It’s a construction conundrum.
Locals’ minds are spinning over the fate of two adjacent Gowanus plots currently zoned for manufacturing that a borough-based developer is about to buy, because it’s anyone’s guess what the new owner — a firm the mayor recently tapped to build luxury towers on a nearby public-housing complex’s parking lot — might propose for the massive parcels.
Builder Two Trees’s pending purchase comes amid the city’s exploration of rezoning the longtime industrial neighborhood for more residential development, and though Mayor DeBlasio has previously committed to retaining its blue-collar feel, exactly what the real-estate powerhouse may erect there is a mystery, according to a local leader.
“We’re in the middle of a lot of unknowns with the city rezoning — that just makes this so much more interesting,” said Paul Basile. “It is our hope that the city continues to remain committed in helping us grow jobs here and keep the manufacturing community in Gowanus.”
The Dumbo-based developer is reportedly buying a lot on Second Avenue between 10th and 12th streets — now occupied by a Lowe’s Home Improvement store — from builder Forest City Ratner, and a neighboring parcel on 12th Street along the banks of the Gowanus Canal — home to the now-shuttered Pathmark supermarket — from current owner Town Slope LLC, according to Crain’s, which first reported the deals that together total more than $100 million.
A rep from Two Trees declined to comment on the purchases, however, and a Forest City rep said the company cannot comment on its sale until the last document finalizing the transaction is signed.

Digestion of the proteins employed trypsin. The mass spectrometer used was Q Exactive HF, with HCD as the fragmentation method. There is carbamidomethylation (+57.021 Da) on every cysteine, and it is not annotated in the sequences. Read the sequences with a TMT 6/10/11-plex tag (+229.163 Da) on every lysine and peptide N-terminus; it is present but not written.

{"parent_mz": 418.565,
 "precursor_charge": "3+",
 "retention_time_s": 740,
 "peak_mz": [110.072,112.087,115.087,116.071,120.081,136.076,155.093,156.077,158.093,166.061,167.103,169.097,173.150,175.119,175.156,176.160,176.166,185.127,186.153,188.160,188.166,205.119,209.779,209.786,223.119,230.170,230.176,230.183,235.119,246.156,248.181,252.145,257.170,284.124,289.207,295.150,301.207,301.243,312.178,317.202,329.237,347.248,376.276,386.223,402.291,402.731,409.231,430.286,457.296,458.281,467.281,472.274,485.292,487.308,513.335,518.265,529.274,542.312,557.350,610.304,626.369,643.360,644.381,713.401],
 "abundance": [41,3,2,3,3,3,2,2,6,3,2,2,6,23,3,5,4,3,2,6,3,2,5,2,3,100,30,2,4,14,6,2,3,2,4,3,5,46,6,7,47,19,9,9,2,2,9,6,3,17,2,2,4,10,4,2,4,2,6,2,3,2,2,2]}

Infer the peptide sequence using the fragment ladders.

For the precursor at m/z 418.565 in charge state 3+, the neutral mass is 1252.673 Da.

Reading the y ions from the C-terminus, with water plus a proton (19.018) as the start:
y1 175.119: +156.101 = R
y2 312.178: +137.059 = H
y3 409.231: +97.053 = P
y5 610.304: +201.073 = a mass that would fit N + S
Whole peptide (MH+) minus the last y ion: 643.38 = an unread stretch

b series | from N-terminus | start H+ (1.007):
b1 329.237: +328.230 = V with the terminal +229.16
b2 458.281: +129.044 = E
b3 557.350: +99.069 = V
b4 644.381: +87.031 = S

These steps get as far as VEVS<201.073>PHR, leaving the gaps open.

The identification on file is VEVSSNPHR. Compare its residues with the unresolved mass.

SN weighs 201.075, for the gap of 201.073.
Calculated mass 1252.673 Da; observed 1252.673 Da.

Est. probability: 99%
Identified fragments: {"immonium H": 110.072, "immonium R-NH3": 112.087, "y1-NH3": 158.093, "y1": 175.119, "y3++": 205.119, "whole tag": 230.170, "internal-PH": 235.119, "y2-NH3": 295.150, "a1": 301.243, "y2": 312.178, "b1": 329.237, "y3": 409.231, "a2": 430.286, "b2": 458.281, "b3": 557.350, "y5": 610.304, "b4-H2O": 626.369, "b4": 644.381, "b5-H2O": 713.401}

But even after the deals are done, the home-improvement retailer’s lease for its Gowanus space doesn’t expire until at least 2023, Crain’s reported, and its honchos have no intentions to pack up and leave, according to a spokesman.
“We have no plans to close this store and can’t speak to Two Trees’ intentions,” said Lowe’s rep Steve Salazar.
Both lots are within the Southwest Brooklyn Industrial Business Zone — an area that local entrepreneurs and activists hope will survive any possible rezoning after the city designated it in 2006 to protect Gowanus’s manufacturing roots and stimulate economic growth in the blue-collar hub.
And the imminent arrival of Two Trees — which is also constructing the megadevelopment on the old Domino Sugar factory campus in Williamsburg and donated significantly to DeBlasio’s campaign, according to a New York Daily News report — isn’t any more worrisome than the potential rezoning itself, according to Basile, who said a possible construction boom is not what the nabe needs amid the Feds’ slow-going, years-long scrub of the toxic Gowanus Canal.
“We’re no more concerned than we were before, we don’t know what [Two Trees’s] idea is,” he said. “But we know the canal will not be clean for many, many years, and if anyone is building in the middle of the cleanup, that further complicates it.”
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